As noted at the beginning of the story, construction starts in September. Why did things take so long, you ask? The project took longer than expected for reasons including site planning and DOT negotiations for a depressed median for emergency vehicle egress, the recombination of land parcels, design development in general, and permitting processes. Two base budget adjustments were also needed to address such things as construction escalation, impact of rock at the site, etc.

Project Background

Since opened in 1974, Station 12 has housed a number of units alongside Engine 12, including a rescue unit, a service ladder truck, and a foam unit. The latter was first a pick-up truck with a high-expansion foam generator, and then Foam 12 used an older pumper with foam concentrate canisters stored in its hose bed.

In 2004, a Battalion Chief was moved to Station 12. A small office was constructed in the rear of the apparatus bay, further limiting the amount of available space for vehicles. Click to enlarge:


Raleigh Public Affairs photo, 1976


Early 1980s (left); Lee Wilson photo, early 2000s (right)

For present operational needs, the station is too small. In particular, it cannot also house a ladder truck that s needed in that response area. The building has a limited heated area and an inadequate parcel size for expansion. Typically, 15,000 square feet of conditioned area is required for an engine, ladder, and battalion headquarters.

The new facility, with some 17,000 square feet of interior space on 3.4 acres, will be better equipped for current needs and future growth, as well as contingency operations. It’s also been designed to be expanded with a fourth apparatus bay, if needed later. (The facility was originally designed with four bays, and was trimmed to three to stay within budget.)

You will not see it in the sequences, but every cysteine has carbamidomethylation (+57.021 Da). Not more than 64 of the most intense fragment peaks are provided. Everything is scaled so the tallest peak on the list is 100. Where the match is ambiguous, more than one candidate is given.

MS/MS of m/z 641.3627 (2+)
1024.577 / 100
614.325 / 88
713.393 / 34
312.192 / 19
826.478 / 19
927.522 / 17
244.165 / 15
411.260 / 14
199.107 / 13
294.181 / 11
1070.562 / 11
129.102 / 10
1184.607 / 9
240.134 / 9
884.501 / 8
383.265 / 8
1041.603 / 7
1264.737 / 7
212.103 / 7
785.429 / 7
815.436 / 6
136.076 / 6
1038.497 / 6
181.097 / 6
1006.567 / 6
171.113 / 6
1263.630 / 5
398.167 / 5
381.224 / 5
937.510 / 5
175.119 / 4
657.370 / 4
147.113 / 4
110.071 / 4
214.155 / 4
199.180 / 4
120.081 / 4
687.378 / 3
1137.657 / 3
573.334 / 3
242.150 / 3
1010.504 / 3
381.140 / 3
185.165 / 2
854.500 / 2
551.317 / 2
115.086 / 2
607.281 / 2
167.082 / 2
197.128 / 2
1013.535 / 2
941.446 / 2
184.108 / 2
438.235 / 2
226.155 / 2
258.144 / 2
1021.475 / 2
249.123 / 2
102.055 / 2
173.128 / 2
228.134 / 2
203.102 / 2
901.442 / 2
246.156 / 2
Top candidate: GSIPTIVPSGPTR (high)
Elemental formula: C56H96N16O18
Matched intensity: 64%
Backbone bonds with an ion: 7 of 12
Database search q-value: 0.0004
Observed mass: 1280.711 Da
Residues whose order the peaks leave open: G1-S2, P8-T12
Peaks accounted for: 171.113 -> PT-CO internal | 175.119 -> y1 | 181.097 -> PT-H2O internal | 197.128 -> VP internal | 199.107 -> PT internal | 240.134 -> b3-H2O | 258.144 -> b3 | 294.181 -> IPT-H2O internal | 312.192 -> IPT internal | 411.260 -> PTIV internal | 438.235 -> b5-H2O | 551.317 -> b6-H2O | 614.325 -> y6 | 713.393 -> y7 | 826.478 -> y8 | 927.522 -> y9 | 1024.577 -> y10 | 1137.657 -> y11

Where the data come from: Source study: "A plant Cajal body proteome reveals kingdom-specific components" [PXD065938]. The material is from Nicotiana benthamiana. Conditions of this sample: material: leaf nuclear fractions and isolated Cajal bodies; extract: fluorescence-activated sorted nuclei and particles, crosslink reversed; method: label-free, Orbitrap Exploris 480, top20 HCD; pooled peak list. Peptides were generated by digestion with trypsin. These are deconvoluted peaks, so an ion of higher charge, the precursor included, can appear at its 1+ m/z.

Improved Response, Expanded Facilities

Moving Station 12 will enhance response coverage to the eastern limits of the city, along and west of the Neuse River. The facility also includes quarters for the Division Chief (Car 20), presently housed in the basement of Station 8 on Western Boulevard. After completion, Ladder 8 will likely be moved there from Station 26.

Special features of the new Station 12 will include indoor fill lines in the bays, for refilling apparatus water tanks; indoor and outdoor training equipment (with a 603 square-foot mezzanine level in the apparatus bay), including a confined space area and rappelling anchors; and an SCBA cascade system for refilling air bottles. (Cascade systems are housed at each of the Battalion headquarters.)

Old Station 12

What’s planned for the old station, once vacated? That’s being evaluated. Proposals have ranged from use by the platoon Deputy Fire Marshal (Car 420) and/or the fire department’s EMS program (notably as a decon facility) and/or housing Rescue 1 (currently at Station 15).

In particular, the EMS program would benefit from a new decontamination facility. Presently, any personnel or equipment exposed to blood, body lice, bed bugs, or other contagions are decontaminated at the training center, using facilities already taxed by recruit classes and regular training activities.

(The above project background originally appeared in a special facilities edition of the Raleigh Fire Department newsletter, published in 2014. Read that issue in PDF format.)